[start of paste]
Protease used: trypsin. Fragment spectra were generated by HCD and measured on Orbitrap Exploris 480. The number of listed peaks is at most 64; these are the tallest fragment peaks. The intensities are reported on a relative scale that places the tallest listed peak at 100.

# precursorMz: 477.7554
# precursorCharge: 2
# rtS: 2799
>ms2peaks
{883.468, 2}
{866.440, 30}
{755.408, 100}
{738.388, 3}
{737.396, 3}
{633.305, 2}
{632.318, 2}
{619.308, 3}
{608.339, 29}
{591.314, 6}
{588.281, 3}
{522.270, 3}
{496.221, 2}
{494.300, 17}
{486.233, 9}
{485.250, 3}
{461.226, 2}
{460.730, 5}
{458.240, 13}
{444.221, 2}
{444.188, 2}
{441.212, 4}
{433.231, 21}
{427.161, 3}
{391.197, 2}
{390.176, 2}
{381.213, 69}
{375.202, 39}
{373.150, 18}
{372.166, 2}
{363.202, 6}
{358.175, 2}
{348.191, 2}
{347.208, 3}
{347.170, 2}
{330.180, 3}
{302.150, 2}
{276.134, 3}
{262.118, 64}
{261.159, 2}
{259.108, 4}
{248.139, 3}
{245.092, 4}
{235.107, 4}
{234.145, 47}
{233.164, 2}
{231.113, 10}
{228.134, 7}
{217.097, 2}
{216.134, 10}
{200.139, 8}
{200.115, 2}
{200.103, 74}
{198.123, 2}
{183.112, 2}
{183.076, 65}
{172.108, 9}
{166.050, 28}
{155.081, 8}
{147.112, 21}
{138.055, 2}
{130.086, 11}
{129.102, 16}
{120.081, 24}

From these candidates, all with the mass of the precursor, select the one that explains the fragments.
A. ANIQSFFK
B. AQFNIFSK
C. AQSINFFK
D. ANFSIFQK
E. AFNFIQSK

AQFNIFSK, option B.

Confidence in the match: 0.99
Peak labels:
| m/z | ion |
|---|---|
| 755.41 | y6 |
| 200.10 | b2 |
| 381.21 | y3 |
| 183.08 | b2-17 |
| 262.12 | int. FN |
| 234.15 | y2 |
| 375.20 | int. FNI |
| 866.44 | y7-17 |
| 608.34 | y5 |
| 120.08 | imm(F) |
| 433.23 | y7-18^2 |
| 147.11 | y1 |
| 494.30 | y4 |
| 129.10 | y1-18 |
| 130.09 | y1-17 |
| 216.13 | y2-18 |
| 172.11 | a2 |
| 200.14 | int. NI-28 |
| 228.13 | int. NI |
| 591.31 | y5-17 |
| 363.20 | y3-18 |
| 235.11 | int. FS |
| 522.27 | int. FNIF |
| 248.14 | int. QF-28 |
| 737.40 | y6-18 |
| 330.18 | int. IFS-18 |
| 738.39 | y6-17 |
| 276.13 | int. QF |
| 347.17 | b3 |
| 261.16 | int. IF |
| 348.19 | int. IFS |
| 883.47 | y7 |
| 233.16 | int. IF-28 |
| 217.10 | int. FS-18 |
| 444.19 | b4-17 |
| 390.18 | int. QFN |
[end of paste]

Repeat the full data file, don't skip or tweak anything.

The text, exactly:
Protease used: trypsin. Fragment spectra were generated by HCD and measured on Orbitrap Exploris 480. The number of listed peaks is at most 64; these are the tallest fragment peaks. The intensities are reported on a relative scale that places the tallest listed peak at 100.

# precursorMz: 477.7554
# precursorCharge: 2
# rtS: 2799
>ms2peaks
{883.468, 2}
{866.440, 30}
{755.408, 100}
{738.388, 3}
{737.396, 3}
{633.305, 2}
{632.318, 2}
{619.308, 3}
{608.339, 29}
{591.314, 6}
{588.281, 3}
{522.270, 3}
{496.221, 2}
{494.300, 17}
{486.233, 9}
{485.250, 3}
{461.226, 2}
{460.730, 5}
{458.240, 13}
{444.221, 2}
{444.188, 2}
{441.212, 4}
{433.231, 21}
{427.161, 3}
{391.197, 2}
{390.176, 2}
{381.213, 69}
{375.202, 39}
{373.150, 18}
{372.166, 2}
{363.202, 6}
{358.175, 2}
{348.191, 2}
{347.208, 3}
{347.170, 2}
{330.180, 3}
{302.150, 2}
{276.134, 3}
{262.118, 64}
{261.159, 2}
{259.108, 4}
{248.139, 3}
{245.092, 4}
{235.107, 4}
{234.145, 47}
{233.164, 2}
{231.113, 10}
{228.134, 7}
{217.097, 2}
{216.134, 10}
{200.139, 8}
{200.115, 2}
{200.103, 74}
{198.123, 2}
{183.112, 2}
{183.076, 65}
{172.108, 9}
{166.050, 28}
{155.081, 8}
{147.112, 21}
{138.055, 2}
{130.086, 11}
{129.102, 16}
{120.081, 24}

From these candidates, all with the mass of the precursor, select the one that explains the fragments.
A. ANIQSFFK
B. AQFNIFSK
C. AQSINFFK
D. ANFSIFQK
E. AFNFIQSK

AQFNIFSK, option B.

Confidence in the match: 0.99
Peak labels:
| m/z | ion |
|---|---|
| 755.41 | y6 |
| 200.10 | b2 |
| 381.21 | y3 |
| 183.08 | b2-17 |
| 262.12 | int. FN |
| 234.15 | y2 |
| 375.20 | int. FNI |
| 866.44 | y7-17 |
| 608.34 | y5 |
| 120.08 | imm(F) |
| 433.23 | y7-18^2 |
| 147.11 | y1 |
| 494.30 | y4 |
| 129.10 | y1-18 |
| 130.09 | y1-17 |
| 216.13 | y2-18 |
| 172.11 | a2 |
| 200.14 | int. NI-28 |
| 228.13 | int. NI |
| 591.31 | y5-17 |
| 363.20 | y3-18 |
| 235.11 | int. FS |
| 522.27 | int. FNIF |
| 248.14 | int. QF-28 |
| 737.40 | y6-18 |
| 330.18 | int. IFS-18 |
| 738.39 | y6-17 |
| 276.13 | int. QF |
| 347.17 | b3 |
| 261.16 | int. IF |
| 348.19 | int. IFS |
| 883.47 | y7 |
| 233.16 | int. IF-28 |
| 217.10 | int. FS-18 |
| 444.19 | b4-17 |
| 390.18 | int. QFN |